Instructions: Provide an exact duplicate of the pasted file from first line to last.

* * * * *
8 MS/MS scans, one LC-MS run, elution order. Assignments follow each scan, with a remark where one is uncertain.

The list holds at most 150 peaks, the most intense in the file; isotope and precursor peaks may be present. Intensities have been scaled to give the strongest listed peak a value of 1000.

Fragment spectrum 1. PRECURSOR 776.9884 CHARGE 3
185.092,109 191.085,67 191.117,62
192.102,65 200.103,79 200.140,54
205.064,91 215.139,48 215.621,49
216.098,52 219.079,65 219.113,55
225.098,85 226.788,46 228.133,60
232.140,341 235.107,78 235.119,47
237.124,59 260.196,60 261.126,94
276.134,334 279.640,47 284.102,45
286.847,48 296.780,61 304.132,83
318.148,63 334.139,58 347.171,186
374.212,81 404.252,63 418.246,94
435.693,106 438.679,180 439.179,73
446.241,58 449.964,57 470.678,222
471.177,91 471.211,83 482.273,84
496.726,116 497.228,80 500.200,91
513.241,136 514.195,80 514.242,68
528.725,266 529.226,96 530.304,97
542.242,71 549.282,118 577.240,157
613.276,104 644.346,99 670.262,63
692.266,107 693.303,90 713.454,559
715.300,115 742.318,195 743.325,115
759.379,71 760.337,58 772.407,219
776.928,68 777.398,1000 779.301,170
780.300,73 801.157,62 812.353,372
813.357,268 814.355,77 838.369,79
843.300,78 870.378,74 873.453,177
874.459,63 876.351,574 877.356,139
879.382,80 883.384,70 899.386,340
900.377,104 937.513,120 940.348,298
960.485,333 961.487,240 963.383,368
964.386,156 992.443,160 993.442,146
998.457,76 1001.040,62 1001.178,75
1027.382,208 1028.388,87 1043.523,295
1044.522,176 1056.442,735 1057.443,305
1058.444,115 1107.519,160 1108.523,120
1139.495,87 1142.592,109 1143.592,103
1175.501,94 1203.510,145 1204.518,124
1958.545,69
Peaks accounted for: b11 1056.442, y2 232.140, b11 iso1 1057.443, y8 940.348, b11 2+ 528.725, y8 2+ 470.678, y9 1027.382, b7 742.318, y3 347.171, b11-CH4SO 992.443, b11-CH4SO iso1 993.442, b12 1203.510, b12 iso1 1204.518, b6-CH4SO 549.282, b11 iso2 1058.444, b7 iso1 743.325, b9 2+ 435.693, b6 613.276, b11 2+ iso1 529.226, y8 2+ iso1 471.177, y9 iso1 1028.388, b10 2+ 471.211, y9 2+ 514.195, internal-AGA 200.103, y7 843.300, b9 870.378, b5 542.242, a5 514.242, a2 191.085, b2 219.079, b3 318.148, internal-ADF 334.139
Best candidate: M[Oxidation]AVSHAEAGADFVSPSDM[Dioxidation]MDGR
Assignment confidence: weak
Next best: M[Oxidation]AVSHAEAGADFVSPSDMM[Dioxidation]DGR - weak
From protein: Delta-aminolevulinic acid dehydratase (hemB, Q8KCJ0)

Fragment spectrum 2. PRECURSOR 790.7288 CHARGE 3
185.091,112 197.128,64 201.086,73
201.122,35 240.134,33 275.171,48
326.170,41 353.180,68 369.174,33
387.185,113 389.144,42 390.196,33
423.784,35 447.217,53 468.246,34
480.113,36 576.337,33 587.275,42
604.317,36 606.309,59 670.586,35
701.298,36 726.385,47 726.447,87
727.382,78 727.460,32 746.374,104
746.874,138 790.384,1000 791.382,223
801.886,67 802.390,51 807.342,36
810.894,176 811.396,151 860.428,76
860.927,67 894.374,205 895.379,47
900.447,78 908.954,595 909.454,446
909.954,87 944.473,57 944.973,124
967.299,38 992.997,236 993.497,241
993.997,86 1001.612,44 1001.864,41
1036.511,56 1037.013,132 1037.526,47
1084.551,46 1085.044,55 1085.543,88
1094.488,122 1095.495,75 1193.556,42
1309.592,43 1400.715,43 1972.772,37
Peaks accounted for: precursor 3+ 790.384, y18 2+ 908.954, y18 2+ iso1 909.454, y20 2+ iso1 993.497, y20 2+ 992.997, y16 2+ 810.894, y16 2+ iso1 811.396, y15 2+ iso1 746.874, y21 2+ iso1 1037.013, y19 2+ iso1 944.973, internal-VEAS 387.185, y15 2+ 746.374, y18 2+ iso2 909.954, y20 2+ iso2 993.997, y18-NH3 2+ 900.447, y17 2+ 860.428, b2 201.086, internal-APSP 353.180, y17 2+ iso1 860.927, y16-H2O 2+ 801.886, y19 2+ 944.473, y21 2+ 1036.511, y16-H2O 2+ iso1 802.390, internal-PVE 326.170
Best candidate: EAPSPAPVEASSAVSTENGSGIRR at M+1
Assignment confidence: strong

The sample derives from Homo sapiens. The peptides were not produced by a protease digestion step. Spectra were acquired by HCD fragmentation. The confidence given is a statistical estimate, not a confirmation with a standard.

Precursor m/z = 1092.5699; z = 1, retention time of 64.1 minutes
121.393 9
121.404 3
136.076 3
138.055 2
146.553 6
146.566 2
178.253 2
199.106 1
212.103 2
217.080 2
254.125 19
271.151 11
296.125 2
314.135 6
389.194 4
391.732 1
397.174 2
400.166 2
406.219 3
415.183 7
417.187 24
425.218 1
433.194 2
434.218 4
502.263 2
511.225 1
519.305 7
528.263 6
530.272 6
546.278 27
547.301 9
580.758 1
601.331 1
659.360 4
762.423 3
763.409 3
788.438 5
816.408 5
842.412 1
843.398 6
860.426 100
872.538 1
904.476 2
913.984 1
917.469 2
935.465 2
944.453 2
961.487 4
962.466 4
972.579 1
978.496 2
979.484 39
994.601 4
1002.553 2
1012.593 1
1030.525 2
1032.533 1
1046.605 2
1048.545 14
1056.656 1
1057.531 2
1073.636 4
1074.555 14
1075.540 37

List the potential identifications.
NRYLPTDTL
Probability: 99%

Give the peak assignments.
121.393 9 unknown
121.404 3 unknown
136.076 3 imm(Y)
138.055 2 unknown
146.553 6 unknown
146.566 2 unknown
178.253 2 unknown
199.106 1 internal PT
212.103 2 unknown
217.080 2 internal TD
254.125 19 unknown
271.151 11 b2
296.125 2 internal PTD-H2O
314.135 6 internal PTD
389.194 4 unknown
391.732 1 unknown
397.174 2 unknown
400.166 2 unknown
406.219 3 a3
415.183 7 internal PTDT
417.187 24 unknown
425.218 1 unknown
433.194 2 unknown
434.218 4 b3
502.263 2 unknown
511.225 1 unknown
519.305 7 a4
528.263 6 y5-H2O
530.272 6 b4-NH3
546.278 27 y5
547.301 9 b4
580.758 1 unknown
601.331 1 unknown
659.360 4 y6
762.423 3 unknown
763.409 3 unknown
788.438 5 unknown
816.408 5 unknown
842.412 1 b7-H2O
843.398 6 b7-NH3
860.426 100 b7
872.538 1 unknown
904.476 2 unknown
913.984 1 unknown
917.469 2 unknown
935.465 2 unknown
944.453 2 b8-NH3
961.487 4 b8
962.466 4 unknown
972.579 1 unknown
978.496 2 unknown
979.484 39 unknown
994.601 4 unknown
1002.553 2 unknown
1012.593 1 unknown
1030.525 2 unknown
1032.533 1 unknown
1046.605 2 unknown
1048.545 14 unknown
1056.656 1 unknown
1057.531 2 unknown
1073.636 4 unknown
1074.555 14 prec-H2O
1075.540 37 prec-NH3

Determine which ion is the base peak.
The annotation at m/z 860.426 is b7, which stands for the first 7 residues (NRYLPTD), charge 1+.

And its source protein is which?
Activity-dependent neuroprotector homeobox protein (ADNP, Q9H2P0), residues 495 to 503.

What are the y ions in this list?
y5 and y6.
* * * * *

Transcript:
8 MS/MS scans, one LC-MS run, elution order. Assignments follow each scan, with a remark where one is uncertain.

The list holds at most 150 peaks, the most intense in the file; isotope and precursor peaks may be present. Intensities have been scaled to give the strongest listed peak a value of 1000.

Fragment spectrum 1. PRECURSOR 776.9884 CHARGE 3
185.092,109 191.085,67 191.117,62
192.102,65 200.103,79 200.140,54
205.064,91 215.139,48 215.621,49
216.098,52 219.079,65 219.113,55
225.098,85 226.788,46 228.133,60
232.140,341 235.107,78 235.119,47
237.124,59 260.196,60 261.126,94
276.134,334 279.640,47 284.102,45
286.847,48 296.780,61 304.132,83
318.148,63 334.139,58 347.171,186
374.212,81 404.252,63 418.246,94
435.693,106 438.679,180 439.179,73
446.241,58 449.964,57 470.678,222
471.177,91 471.211,83 482.273,84
496.726,116 497.228,80 500.200,91
513.241,136 514.195,80 514.242,68
528.725,266 529.226,96 530.304,97
542.242,71 549.282,118 577.240,157
613.276,104 644.346,99 670.262,63
692.266,107 693.303,90 713.454,559
715.300,115 742.318,195 743.325,115
759.379,71 760.337,58 772.407,219
776.928,68 777.398,1000 779.301,170
780.300,73 801.157,62 812.353,372
813.357,268 814.355,77 838.369,79
843.300,78 870.378,74 873.453,177
874.459,63 876.351,574 877.356,139
879.382,80 883.384,70 899.386,340
900.377,104 937.513,120 940.348,298
960.485,333 961.487,240 963.383,368
964.386,156 992.443,160 993.442,146
998.457,76 1001.040,62 1001.178,75
1027.382,208 1028.388,87 1043.523,295
1044.522,176 1056.442,735 1057.443,305
1058.444,115 1107.519,160 1108.523,120
1139.495,87 1142.592,109 1143.592,103
1175.501,94 1203.510,145 1204.518,124
1958.545,69
Peaks accounted for: b11 1056.442, y2 232.140, b11 iso1 1057.443, y8 940.348, b11 2+ 528.725, y8 2+ 470.678, y9 1027.382, b7 742.318, y3 347.171, b11-CH4SO 992.443, b11-CH4SO iso1 993.442, b12 1203.510, b12 iso1 1204.518, b6-CH4SO 549.282, b11 iso2 1058.444, b7 iso1 743.325, b9 2+ 435.693, b6 613.276, b11 2+ iso1 529.226, y8 2+ iso1 471.177, y9 iso1 1028.388, b10 2+ 471.211, y9 2+ 514.195, internal-AGA 200.103, y7 843.300, b9 870.378, b5 542.242, a5 514.242, a2 191.085, b2 219.079, b3 318.148, internal-ADF 334.139
Best candidate: M[Oxidation]AVSHAEAGADFVSPSDM[Dioxidation]MDGR
Assignment confidence: weak
Next best: M[Oxidation]AVSHAEAGADFVSPSDMM[Dioxidation]DGR - weak
From protein: Delta-aminolevulinic acid dehydratase (hemB, Q8KCJ0)

Fragment spectrum 2. PRECURSOR 790.7288 CHARGE 3
185.091,112 197.128,64 201.086,73
201.122,35 240.134,33 275.171,48
326.170,41 353.180,68 369.174,33
387.185,113 389.144,42 390.196,33
423.784,35 447.217,53 468.246,34
480.113,36 576.337,33 587.275,42
604.317,36 606.309,59 670.586,35
701.298,36 726.385,47 726.447,87
727.382,78 727.460,32 746.374,104
746.874,138 790.384,1000 791.382,223
801.886,67 802.390,51 807.342,36
810.894,176 811.396,151 860.428,76
860.927,67 894.374,205 895.379,47
900.447,78 908.954,595 909.454,446
909.954,87 944.473,57 944.973,124
967.299,38 992.997,236 993.497,241
993.997,86 1001.612,44 1001.864,41
1036.511,56 1037.013,132 1037.526,47
1084.551,46 1085.044,55 1085.543,88
1094.488,122 1095.495,75 1193.556,42
1309.592,43 1400.715,43 1972.772,37
Peaks accounted for: precursor 3+ 790.384, y18 2+ 908.954, y18 2+ iso1 909.454, y20 2+ iso1 993.497, y20 2+ 992.997, y16 2+ 810.894, y16 2+ iso1 811.396, y15 2+ iso1 746.874, y21 2+ iso1 1037.013, y19 2+ iso1 944.973, internal-VEAS 387.185, y15 2+ 746.374, y18 2+ iso2 909.954, y20 2+ iso2 993.997, y18-NH3 2+ 900.447, y17 2+ 860.428, b2 201.086, internal-APSP 353.180, y17 2+ iso1 860.927, y16-H2O 2+ 801.886, y19 2+ 944.473, y21 2+ 1036.511, y16-H2O 2+ iso1 802.390, internal-PVE 326.170
Best candidate: EAPSPAPVEASSAVSTENGSGIRR at M+1
Assignment confidence: strong

The sample derives from Homo sapiens. The peptides were not produced by a protease digestion step. Spectra were acquired by HCD fragmentation. The confidence given is a statistical estimate, not a confirmation with a standard.

Precursor m/z = 1092.5699; z = 1, retention time of 64.1 minutes
121.393 9
121.404 3
136.076 3
138.055 2
146.553 6
146.566 2
178.253 2
199.106 1
212.103 2
217.080 2
254.125 19
271.151 11
296.125 2
314.135 6
389.194 4
391.732 1
397.174 2
400.166 2
406.219 3
415.183 7
417.187 24
425.218 1
433.194 2
434.218 4
502.263 2
511.225 1
519.305 7
528.263 6
530.272 6
546.278 27
547.301 9
580.758 1
601.331 1
659.360 4
762.423 3
763.409 3
788.438 5
816.408 5
842.412 1
843.398 6
860.426 100
872.538 1
904.476 2
913.984 1
917.469 2
935.465 2
944.453 2
961.487 4
962.466 4
972.579 1
978.496 2
979.484 39
994.601 4
1002.553 2
1012.593 1
1030.525 2
1032.533 1
1046.605 2
1048.545 14
1056.656 1
1057.531 2
1073.636 4
1074.555 14
1075.540 37

List the potential identifications.
NRYLPTDTL
Probability: 99%

Give the peak assignments.
121.393 9 unknown
121.404 3 unknown
136.076 3 imm(Y)
138.055 2 unknown
146.553 6 unknown
146.566 2 unknown
178.253 2 unknown
199.106 1 internal PT
212.103 2 unknown
217.080 2 internal TD
254.125 19 unknown
271.151 11 b2
296.125 2 internal PTD-H2O
314.135 6 internal PTD
389.194 4 unknown
391.732 1 unknown
397.174 2 unknown
400.166 2 unknown
406.219 3 a3
415.183 7 internal PTDT
417.187 24 unknown
425.218 1 unknown
433.194 2 unknown
434.218 4 b3
502.263 2 unknown
511.225 1 unknown
519.305 7 a4
528.263 6 y5-H2O
530.272 6 b4-NH3
546.278 27 y5
547.301 9 b4
580.758 1 unknown
601.331 1 unknown
659.360 4 y6
762.423 3 unknown
763.409 3 unknown
788.438 5 unknown
816.408 5 unknown
842.412 1 b7-H2O
843.398 6 b7-NH3
860.426 100 b7
872.538 1 unknown
904.476 2 unknown
913.984 1 unknown
917.469 2 unknown
935.465 2 unknown
944.453 2 b8-NH3
961.487 4 b8
962.466 4 unknown
972.579 1 unknown
978.496 2 unknown
979.484 39 unknown
994.601 4 unknown
1002.553 2 unknown
1012.593 1 unknown
1030.525 2 unknown
1032.533 1 unknown
1046.605 2 unknown
1048.545 14 unknown
1056.656 1 unknown
1057.531 2 unknown
1073.636 4 unknown
1074.555 14 prec-H2O
1075.540 37 prec-NH3

Determine which ion is the base peak.
The annotation at m/z 860.426 is b7, which stands for the first 7 residues (NRYLPTD), charge 1+.

And its source protein is which?
Activity-dependent neuroprotector homeobox protein (ADNP, Q9H2P0), residues 495 to 503.

What are the y ions in this list?
y5 and y6.